I wasn’t sure whether I wanted to have kids as a young woman. I have never been overly maternal, and unless I met someone who was gung-ho about kids, I felt slightly ambiguous about the whole thing. And then I met someone. And he was definitely gung-ho about kids. It probably had a lot to do with the fact that he was just a giant child. My future husband immediately made it clear that he wanted to be a dad someday. So I decided, and we started our family two years after we were married. And my husband was an amazing father.
But during those years before becoming a mother, I had very strong opinions about things I would never do as a parent. It’s funny how non-parents always think they know how they will parent. We’ve all been there, I’m sure. I also find it funny how, as non-parents, we have this list of things we’ll never do, and we always end up doing them. The universe has a funny way of humbling people.
7 Things I Said I’d Never Do As a Parent . . . But Did
1. Screen Time
When I was pregnant with my first, I read all the studies about how screen time was bad for kids before age two.1 I swore I would never let my kids sit in front of a T.V. or play with a tablet before age two. And after the age of two, screen time would be minimal.
And then I had a baby. Suddenly, Mickey Mouse Clubhouse didn’t seem so bad for my 15-month-old. Especially since I could fold the laundry, eat lunch, or clean the kitchen while she was blissfully engaged in her show. Then I had another baby. Suddenly, playing ABC Mouse on an old iPad didn’t seem so terrible. She’s learning her ABCs! Look how smart she is!
Now my kids are older and know how to work the remote control and the iPads better than I do. I do limit their screen time, however. At least I stayed true to that promise to myself!
2. Junk Food
Before I had kids, I swore I would feed them nothing but organic, homemade food and snacks. I even bought the biggest, baddest baby food maker and all the accessories. My homemade baby food making days lasted one whole week. After that nonsense, I took the “easy” way out and implemented baby-led weaning (the best method for introducing solids, in my opinion).
As my kids got older and wanted to try new things, I still felt very strongly about not giving them any processed food. But then, I caved and gave them graham cracker cookies. And once I was on the slippery slope of easy, grab-and-go junk food, there was no going back.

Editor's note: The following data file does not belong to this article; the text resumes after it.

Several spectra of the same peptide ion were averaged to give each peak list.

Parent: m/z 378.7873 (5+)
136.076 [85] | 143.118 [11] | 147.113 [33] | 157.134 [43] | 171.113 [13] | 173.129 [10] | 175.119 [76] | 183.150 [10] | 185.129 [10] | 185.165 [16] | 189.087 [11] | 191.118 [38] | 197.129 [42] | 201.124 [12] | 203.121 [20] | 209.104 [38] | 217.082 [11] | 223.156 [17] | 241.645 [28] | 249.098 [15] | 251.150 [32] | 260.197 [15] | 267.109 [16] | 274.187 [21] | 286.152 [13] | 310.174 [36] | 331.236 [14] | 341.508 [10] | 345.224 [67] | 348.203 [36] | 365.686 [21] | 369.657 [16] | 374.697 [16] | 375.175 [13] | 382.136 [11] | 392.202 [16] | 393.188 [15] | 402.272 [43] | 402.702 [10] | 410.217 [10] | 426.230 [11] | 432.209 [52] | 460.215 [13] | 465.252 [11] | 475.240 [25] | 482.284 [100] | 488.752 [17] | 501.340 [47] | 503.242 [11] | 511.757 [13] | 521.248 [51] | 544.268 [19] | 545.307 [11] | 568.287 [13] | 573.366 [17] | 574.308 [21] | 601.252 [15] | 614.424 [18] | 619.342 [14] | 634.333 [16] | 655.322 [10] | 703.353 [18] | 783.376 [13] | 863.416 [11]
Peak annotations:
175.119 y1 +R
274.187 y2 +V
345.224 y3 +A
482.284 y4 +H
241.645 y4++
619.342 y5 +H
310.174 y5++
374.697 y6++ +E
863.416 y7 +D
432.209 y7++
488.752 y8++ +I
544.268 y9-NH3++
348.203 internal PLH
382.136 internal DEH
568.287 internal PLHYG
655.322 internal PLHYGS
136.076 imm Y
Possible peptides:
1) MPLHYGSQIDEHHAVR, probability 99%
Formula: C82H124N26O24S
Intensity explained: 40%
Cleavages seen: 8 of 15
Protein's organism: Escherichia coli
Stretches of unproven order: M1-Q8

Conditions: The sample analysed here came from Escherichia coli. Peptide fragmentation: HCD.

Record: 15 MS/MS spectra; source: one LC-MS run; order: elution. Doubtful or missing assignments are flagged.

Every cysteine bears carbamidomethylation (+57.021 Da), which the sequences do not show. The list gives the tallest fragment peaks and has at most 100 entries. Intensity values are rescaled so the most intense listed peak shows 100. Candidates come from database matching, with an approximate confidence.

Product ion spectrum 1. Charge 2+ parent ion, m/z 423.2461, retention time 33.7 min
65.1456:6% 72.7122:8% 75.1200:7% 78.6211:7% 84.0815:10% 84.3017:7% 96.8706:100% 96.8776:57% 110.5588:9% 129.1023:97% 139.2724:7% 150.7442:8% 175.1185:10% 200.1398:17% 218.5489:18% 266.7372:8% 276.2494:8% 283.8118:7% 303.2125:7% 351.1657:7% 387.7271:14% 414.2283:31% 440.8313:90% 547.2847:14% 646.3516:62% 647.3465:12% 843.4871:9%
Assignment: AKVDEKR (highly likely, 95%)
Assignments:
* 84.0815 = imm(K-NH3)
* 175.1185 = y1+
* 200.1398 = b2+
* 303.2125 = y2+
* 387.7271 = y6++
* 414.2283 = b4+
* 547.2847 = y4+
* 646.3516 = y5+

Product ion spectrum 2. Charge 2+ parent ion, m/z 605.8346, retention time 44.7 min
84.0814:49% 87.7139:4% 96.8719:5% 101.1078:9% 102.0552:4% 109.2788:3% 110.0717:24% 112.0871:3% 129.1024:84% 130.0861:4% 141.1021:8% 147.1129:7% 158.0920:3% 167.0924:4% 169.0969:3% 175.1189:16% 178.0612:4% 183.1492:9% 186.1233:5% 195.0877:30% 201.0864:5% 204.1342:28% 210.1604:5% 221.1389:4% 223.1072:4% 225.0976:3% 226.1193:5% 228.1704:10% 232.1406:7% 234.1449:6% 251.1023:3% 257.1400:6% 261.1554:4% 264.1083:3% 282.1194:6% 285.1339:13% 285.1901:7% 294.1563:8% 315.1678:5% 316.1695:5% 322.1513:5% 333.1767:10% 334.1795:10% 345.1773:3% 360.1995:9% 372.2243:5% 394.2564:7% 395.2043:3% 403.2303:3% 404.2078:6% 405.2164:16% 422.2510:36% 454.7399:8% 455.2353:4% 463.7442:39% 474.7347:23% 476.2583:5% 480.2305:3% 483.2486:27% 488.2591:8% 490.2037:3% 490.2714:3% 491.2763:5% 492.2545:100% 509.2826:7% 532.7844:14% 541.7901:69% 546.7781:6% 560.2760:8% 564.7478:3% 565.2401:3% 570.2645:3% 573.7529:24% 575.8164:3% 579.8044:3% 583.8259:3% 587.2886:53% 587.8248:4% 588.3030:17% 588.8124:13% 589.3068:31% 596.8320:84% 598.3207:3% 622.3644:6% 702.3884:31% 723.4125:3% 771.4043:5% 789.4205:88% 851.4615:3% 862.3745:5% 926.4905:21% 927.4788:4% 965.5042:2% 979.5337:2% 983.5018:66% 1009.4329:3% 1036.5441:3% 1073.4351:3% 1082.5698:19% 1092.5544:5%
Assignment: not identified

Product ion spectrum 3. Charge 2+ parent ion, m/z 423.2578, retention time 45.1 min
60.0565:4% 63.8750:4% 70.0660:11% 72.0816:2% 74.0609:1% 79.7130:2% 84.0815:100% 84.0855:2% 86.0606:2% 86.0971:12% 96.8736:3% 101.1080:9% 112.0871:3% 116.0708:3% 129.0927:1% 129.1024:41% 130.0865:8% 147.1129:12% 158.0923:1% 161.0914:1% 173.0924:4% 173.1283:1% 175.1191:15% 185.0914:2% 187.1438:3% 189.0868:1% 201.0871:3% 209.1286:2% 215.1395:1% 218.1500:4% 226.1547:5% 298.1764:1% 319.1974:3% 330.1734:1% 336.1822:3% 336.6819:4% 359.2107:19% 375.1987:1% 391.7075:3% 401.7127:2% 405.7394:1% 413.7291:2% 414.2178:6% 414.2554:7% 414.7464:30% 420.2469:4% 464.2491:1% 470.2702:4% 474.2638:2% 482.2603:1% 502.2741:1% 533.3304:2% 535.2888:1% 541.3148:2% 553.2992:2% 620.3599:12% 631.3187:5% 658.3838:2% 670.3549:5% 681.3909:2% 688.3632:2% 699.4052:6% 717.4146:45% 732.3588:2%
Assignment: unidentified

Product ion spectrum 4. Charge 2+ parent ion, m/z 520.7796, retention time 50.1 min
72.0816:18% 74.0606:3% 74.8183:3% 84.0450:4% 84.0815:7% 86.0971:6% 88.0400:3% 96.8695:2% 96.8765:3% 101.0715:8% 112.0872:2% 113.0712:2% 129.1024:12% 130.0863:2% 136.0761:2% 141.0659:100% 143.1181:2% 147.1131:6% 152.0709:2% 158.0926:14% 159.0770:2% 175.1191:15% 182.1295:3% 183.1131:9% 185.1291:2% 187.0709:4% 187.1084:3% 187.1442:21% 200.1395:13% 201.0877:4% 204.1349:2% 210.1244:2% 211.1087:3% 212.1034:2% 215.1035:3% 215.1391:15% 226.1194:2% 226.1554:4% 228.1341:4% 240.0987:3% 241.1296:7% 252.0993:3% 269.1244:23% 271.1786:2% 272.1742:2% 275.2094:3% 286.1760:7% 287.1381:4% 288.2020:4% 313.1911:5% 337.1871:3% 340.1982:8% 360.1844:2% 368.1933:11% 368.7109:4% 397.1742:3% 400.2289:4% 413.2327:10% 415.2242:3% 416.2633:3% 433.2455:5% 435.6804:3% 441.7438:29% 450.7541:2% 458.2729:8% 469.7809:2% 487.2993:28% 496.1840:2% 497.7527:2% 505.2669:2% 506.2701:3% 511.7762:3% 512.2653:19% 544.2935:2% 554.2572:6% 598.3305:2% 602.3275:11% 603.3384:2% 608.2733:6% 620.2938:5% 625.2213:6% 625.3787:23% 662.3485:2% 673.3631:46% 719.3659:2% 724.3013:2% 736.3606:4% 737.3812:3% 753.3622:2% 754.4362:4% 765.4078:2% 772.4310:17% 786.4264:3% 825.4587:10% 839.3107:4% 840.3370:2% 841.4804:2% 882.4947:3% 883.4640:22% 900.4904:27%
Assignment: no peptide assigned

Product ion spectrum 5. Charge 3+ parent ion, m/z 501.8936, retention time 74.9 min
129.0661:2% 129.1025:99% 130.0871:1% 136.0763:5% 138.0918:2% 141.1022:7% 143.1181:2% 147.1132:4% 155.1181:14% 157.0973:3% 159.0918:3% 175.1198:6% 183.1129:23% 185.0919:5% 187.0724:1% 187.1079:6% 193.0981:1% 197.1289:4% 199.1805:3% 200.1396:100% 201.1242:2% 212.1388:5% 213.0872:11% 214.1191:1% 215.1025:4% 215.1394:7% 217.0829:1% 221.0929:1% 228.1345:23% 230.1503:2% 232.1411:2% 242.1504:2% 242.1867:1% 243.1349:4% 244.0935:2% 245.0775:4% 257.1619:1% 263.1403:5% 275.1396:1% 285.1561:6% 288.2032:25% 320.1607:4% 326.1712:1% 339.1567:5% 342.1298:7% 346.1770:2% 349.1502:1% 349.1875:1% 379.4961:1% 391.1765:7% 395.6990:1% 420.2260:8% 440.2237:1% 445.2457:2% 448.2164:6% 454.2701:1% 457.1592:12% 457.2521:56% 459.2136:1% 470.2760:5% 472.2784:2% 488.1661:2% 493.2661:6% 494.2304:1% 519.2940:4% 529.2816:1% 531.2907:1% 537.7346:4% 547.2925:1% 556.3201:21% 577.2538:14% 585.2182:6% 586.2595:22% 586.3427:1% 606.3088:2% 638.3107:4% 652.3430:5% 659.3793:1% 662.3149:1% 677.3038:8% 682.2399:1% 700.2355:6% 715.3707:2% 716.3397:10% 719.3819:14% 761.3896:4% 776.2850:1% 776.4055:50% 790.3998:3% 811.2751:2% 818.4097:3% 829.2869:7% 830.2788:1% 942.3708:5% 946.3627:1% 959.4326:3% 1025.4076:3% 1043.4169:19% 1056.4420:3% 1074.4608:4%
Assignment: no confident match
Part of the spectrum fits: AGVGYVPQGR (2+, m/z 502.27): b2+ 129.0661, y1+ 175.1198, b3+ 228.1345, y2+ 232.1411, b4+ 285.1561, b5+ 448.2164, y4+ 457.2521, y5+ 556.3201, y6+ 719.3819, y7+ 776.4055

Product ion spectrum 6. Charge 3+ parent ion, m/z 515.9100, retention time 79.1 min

I still do my best to ensure my kids eat healthy, well-balanced, whole foods-based meals. But I am not ashamed to say my freezer is full of nuggets and my pantry is loaded with granola bars—the organic kind.
As a pre-parent, I swore I would never let my kids sleep in my bed. But then I had my first baby and decided to breastfeed exclusively. We set up a little bassinet and a glider in the corner of our bedroom. The plan was to get up and feed her when she needed to nurse. But because karma is a you-know-what, my daughter was very colicky for three months. So there was no sleeping for me if I got out of bed to soothe her every time she cried.
Shortly after she was born, we admitted defeat and moved her into our bed, where she stayed for the next 14 months. Yes, fourteen long, tiring months of co-sleeping. I want to tell you that we loved it. I want to tell you I changed my mind about co-sleeping and how we didn’t want it to end. But I would be lying. We co-slept until I thought I would lose my mind from lack of sleep. And then, it was time to stop co-sleeping and transition her to a crib in her room.
We co-slept for about six months with my son before he transitioned to his crib in his room. So, while I reneged on my commitment to “never” co-sleep, we only did it for a short(ish) time. I can say that once my kids were in their rooms, they were very good independent sleepers. And it made a world of difference in my ability to get quality sleep, too!